Competition for University of Bristol students

In January 2024, Sputnik was invited by Professor Andreas Schönle (University of Bristol) to support the final year Russian Studies assessments. This collaboration was based on Sputnik’s work staging dissident Russian playwriting over almost two decades.

The students were tasked with creating a production proposal for Mikhail Durnenkov’s The War Hasn’t Yet Started – considering Russian theatre traditions, contemporary relevance, target audience and stage design.

Samuel Dix
Alissa Subrovska
Runners up
Niamh Fraser
Rosa Leah Picard
Maddy Wilks

The winning students will receive a copy of a Sputnik publication.


After reading the proposals, Sputnik’s artistic director Noah Birksted-Breen wrote this feedback for the students:

“It was a great pleasure to read your proposals, thank you for sharing them. As many of you pointed out, Durnenkov’s play was indeed written as a response to the annexation of Crimea and the invasion of eastern Ukraine – most of the play was written in 2014 with a small number of scenes added in 2016. The play captures the feeling of what it is like to live through a war on the home front – in an increasingly militarised Russia. Your proposals engaged with that idea in so many different ways.

I particularly enjoyed that several of you noted how grotesque the drama is – a kind of bleak comedy which relates stylistically to the writings and theatricality of Gogol, Kharms and Meierhold. The use of montage in various forms in several proposals was wonderful – whether through acting style, stage design, use of technology or lighting – the idea of making the production feel contemporary and fresh through established Russian theatrical traditions worked well.

There was an interesting question raised in many proposals about whether to stage this modern Russian play to speak to UK audiences about Russian realities or as a mirror for UK audiences about contemporary British realities (fake news; a divided society; political corruption; etc). There’s no right or wrong answer to that – perhaps even it’s necessary for any production to do some of both. The main point is to humanise the Russian characters, who are to some extent victims of their own reality – as indeed I think you all did.

I loved the proposals which offered a bold production concept – whether by using technology to frame and (at times) swallow up the characters; Soviet puppetry for its grotesque comedic quality; the use of an all-female cast to emphasise a playfulness and performativity in the script; stage designs which proposed a scaffolding-like structure in one proposal and an on-stage bunker in another proposal – to accentuate the dread and paranoia within the play; in addition to many other wonderful ideas.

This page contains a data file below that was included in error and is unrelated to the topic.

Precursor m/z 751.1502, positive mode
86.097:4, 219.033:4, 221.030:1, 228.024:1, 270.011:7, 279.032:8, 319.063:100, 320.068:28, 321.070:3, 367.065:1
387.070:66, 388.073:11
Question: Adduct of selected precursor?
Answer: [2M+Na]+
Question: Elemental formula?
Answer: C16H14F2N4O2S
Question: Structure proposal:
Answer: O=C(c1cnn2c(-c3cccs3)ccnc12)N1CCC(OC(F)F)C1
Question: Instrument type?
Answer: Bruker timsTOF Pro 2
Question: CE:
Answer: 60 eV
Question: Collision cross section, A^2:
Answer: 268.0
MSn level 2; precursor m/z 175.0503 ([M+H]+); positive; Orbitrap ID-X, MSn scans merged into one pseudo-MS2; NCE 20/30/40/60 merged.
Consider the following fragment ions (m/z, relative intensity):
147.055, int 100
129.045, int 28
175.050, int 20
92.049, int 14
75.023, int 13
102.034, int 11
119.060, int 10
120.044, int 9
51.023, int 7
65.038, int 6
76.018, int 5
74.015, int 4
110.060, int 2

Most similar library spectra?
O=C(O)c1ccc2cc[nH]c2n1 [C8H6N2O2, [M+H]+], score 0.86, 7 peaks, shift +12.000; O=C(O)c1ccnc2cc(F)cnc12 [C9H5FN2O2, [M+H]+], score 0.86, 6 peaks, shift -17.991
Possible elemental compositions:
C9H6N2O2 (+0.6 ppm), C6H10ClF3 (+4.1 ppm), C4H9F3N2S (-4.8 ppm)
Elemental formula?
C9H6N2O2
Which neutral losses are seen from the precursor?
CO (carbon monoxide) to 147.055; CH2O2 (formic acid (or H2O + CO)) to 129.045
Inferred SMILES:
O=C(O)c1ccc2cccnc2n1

Essays from the Liberal Arts students engaged well with notions of theatricality in the Russian theatre tradition. I enjoyed how one proposal transposed the setting of The Inspector General to the UK, while retaining the style of Russian psychological realism – a dramatic tradition which combines authenticity with expressiveness (therefore subtly different to ‘British naturalism’ with the latter’s focus on objective social realities). There was also a very creative of set design, technology and biomechanics to imagine a contemporary staging of Boris Godunov – exploring the private/public dynamics of social life. Well done!

I couldn’t bring myself to select only a single winner – given how well you all engaged with the concept and with such variety – so I’ve awarded joint winning position to two proposals which leapt out at me for their creatively daring approaches, but I also wanted to include a ‘special mention’ category to recognise some runners-up. To everyone who didn’t get mentioned, though, I genuinely enjoyed reading every single proposal!”

  • About Us

    Sputnik is a British theatre company dedicated to sourcing, translating and producing new Russian drama for British audiences.

    There are several strands to Sputnik's work including:
    - producing new Russian plays in the UK
    - programming and organising the Russian Theatre Festival in London
    - developing Russian playwriting through commissions and exchanges
    - outreach work bringing drama to disadvantaged young people
    - cultural events with Russian literature and music

    Why Russia?
    Russia has a history of theatrical innovation. Russian playwrights have played a significant role in shaping modern European theatre.

    Contemporary playwriting in Russia has been going through an important and innovative period since 1991 with a prolific output by predominantly young dramatists.

  • Support Theatre Company